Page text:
Bill Shorten. It did not actually come to a vote in this case, but the present Opposition Leader was able to secure his western Melbourne seat of Maribyrnong before the 2007 election when his predecessor, Bob Sercombe, saw which way the wind was blowing and went quietly. While Sercombe had a not insubstantial empire of his own within local branches, it was little match for the numbers Shorten could bring to bear as national secretary of the most powerful force on the national Right, the Australian Workers Union.

Christopher Pyne. Assuming he retains it at the next election — never a sure thing, and newly problematic in the face of the Nick Xenophon Team — the Education Minister will, by the end of the next term, have spent over half his life as member for the Adelaide seat of Sturt. As state president and then national vice-president of the Young Liberals, Pyne had already laid the foundation of his career as a moderate factional warlord by the age of 23. It was then, in 1991, that he won the right to contest Sturt at the 1993 election by toppling Ian Wilson, a “pillar of the Adelaide establishment” who first came to the seat in 1966.

Mark Dreyfus. As a Queen’s Counsel who had won the backing of the right, Labor’s current shadow attorney-general was formidably placed when he sought a seat in Parliament at the 2007 election. His target was the bayside Melbourne electorate of Isaacs, then held for Labor by the low-profile figure of Ann Corcoran. Dreyfus’ designs on the seat were not uniformly well received by locals, not least because he lived in more fashionable Malvern, and he was defeated by Corcoran in the ballot of local members. However, the result was decided for Dreyfus when the factional numbers of the party’s Public Office Selection Committee were added to the total.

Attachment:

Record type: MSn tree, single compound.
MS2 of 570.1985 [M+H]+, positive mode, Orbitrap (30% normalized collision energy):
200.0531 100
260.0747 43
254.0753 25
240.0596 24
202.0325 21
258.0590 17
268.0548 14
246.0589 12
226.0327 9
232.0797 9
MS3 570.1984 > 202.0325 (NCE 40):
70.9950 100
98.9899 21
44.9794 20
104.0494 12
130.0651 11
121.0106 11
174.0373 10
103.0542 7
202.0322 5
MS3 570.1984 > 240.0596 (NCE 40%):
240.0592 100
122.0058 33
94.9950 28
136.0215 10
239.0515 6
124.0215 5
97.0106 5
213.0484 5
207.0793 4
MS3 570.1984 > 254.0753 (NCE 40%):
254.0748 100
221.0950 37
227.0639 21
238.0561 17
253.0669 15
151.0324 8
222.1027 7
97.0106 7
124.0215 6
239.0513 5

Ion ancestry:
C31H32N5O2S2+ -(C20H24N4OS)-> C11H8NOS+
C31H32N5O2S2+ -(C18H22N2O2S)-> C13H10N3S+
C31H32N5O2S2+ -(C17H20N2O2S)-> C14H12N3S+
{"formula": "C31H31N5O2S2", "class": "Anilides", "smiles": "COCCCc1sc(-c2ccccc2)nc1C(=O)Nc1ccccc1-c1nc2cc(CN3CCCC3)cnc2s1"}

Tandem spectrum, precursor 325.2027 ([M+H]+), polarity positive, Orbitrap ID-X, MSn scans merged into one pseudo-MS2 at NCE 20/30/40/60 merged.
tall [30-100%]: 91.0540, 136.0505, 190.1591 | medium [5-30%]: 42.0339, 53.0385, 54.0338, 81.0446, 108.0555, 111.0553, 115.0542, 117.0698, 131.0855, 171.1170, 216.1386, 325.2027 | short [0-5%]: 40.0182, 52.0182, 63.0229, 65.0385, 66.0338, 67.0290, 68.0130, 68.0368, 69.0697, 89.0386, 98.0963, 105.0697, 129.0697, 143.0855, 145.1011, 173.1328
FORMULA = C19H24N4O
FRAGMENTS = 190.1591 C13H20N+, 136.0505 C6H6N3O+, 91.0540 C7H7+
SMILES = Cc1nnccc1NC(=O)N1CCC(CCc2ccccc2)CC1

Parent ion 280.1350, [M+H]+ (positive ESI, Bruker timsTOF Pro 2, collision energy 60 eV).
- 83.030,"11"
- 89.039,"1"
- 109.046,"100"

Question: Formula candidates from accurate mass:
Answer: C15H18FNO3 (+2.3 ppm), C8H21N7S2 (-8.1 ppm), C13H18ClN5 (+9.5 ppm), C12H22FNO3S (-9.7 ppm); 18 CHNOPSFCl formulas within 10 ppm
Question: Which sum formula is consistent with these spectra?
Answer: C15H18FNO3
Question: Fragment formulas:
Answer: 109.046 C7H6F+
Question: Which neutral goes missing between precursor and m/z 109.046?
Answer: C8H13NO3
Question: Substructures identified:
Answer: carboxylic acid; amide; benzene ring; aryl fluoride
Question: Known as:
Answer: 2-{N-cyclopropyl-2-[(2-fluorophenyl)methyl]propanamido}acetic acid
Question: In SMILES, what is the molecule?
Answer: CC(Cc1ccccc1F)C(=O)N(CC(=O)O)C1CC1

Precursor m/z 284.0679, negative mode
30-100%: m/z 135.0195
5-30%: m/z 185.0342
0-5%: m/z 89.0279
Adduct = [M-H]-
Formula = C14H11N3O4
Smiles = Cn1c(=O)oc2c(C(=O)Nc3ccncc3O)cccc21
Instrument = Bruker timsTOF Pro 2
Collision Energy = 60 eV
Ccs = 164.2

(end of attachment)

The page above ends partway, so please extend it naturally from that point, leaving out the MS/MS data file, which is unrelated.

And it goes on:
Jason Clare. By the end of the Howard years, Paul Keating’s successor in the western Sydney seat of Blaxland, Michael Hatton, had become something of a byword for the safe seat-warmer who had too little to show for his career. With a return to power finally beckoning at the 2007 election, the party’s national executive seized control of the preselection, partly to ensure that Hatton made way for the Right-backed Jason Clare, Transurban executive and former staffer to Bob Carr, and now the opposition spokesman for communications.

Peter Fray